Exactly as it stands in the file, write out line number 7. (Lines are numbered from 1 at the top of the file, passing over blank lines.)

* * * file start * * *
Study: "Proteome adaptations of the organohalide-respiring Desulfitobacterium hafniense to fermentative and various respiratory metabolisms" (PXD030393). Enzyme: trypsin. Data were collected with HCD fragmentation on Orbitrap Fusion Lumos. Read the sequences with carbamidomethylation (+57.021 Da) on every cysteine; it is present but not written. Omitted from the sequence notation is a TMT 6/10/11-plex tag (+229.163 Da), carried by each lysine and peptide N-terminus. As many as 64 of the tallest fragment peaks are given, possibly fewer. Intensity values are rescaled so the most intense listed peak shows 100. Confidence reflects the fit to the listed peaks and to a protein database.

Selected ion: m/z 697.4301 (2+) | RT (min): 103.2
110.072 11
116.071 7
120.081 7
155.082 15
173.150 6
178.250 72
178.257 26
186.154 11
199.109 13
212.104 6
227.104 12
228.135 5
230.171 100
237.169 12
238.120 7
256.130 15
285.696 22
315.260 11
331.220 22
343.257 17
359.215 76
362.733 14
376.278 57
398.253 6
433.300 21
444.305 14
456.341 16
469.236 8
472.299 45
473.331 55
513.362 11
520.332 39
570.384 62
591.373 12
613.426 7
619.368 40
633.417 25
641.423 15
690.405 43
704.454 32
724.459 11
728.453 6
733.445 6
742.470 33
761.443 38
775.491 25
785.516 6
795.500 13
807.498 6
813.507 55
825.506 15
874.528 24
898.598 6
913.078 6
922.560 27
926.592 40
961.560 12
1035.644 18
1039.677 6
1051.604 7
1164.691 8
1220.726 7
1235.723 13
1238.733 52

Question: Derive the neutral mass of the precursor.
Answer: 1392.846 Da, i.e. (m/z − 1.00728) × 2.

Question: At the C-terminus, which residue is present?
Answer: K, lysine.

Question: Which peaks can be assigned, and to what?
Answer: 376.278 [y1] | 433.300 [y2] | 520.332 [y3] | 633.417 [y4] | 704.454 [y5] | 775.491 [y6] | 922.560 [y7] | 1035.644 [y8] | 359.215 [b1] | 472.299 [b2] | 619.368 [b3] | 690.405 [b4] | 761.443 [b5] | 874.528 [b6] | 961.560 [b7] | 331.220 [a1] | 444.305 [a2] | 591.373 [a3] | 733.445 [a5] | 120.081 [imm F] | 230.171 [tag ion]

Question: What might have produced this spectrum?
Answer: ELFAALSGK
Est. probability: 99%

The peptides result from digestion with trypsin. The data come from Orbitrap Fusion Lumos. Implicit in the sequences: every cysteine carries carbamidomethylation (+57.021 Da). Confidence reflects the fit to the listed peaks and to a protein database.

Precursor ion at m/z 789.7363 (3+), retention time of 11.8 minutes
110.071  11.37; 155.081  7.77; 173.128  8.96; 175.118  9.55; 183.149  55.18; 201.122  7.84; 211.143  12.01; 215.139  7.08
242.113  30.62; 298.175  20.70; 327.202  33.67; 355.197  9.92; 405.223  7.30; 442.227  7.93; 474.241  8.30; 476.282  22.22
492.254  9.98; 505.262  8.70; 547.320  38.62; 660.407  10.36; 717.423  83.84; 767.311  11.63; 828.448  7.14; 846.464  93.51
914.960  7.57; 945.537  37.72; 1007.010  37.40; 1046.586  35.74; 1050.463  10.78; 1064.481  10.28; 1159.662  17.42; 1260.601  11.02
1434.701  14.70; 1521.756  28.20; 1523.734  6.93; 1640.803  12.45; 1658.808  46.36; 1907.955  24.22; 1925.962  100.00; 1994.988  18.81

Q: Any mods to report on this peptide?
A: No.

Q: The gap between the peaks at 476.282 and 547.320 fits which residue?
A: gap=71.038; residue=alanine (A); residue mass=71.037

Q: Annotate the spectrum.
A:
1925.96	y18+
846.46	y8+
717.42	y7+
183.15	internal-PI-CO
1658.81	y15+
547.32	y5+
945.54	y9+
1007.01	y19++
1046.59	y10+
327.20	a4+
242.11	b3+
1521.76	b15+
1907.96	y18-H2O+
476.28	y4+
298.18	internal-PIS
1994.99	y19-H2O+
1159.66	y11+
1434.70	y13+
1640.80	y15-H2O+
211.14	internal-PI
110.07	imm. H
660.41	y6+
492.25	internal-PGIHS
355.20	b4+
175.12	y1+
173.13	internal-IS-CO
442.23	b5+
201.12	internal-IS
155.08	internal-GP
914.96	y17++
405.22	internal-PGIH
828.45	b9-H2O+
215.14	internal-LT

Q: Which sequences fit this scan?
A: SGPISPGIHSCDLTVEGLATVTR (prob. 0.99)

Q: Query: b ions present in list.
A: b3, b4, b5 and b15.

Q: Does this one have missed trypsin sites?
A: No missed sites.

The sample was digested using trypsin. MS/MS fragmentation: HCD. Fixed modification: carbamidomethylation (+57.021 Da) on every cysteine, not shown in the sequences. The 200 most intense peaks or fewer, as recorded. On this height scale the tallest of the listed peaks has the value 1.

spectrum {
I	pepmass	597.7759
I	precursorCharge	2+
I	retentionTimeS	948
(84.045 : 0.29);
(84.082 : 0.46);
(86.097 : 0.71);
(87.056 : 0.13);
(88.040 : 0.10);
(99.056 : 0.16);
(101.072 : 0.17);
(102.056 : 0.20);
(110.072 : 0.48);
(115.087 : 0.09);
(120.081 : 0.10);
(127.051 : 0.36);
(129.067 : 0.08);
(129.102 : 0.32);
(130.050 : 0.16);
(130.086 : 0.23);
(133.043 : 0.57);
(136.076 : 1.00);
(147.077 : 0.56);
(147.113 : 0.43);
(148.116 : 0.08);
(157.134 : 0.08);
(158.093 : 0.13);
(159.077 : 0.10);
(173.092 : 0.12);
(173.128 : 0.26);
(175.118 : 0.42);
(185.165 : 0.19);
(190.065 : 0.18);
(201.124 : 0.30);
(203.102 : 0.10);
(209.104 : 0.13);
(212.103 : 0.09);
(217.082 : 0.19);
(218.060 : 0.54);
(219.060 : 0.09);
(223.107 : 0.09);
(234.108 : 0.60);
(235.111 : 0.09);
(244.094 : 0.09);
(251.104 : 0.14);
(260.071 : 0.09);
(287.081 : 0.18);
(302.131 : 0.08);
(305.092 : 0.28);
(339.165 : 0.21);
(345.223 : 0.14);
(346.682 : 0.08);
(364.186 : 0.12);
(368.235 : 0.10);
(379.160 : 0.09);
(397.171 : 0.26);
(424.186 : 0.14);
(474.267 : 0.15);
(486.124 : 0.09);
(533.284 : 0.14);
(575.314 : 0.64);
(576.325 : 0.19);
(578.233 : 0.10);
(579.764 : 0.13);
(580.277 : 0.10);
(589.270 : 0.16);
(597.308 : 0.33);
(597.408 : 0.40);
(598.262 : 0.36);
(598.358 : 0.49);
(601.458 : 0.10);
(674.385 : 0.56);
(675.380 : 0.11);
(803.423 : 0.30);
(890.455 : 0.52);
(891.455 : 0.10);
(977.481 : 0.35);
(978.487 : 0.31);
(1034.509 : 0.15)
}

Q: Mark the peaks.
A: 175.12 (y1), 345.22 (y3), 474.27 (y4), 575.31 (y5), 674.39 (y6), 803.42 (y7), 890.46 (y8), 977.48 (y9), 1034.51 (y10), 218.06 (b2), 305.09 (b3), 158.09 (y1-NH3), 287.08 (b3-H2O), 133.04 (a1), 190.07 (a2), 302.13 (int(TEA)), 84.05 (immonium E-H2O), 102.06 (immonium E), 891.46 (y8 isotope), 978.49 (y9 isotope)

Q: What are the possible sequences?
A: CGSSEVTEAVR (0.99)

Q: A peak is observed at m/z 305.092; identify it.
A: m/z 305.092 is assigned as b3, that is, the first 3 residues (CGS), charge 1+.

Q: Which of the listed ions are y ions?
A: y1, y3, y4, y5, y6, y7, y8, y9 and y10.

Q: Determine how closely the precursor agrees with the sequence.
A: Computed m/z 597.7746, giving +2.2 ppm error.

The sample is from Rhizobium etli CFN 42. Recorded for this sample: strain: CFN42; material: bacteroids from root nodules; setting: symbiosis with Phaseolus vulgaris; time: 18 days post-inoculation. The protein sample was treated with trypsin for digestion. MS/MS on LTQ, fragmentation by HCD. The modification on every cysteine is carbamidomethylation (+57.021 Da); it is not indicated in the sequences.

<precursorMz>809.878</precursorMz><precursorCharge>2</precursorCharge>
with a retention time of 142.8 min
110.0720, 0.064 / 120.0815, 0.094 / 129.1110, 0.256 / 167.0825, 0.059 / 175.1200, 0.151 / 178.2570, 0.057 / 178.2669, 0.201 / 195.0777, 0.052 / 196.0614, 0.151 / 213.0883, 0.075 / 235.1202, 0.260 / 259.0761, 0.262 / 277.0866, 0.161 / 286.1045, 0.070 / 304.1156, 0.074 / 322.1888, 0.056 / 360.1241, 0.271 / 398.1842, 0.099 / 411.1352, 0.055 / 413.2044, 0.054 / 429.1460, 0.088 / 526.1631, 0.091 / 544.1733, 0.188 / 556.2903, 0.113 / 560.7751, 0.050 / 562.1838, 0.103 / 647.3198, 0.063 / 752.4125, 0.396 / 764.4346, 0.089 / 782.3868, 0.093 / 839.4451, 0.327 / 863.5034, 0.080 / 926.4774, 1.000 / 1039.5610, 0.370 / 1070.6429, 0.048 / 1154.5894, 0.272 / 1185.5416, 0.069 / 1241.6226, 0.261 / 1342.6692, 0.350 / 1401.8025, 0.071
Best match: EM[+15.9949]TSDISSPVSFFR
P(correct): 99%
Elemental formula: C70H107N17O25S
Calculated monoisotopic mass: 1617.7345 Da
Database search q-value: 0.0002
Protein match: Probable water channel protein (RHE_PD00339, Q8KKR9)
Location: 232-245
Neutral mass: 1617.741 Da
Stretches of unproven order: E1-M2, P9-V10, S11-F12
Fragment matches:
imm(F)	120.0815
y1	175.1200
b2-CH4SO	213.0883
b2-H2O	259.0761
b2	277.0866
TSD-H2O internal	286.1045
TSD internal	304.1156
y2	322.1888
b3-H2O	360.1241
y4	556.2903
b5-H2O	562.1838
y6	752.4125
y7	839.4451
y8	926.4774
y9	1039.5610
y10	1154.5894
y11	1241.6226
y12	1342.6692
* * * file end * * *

173.150 6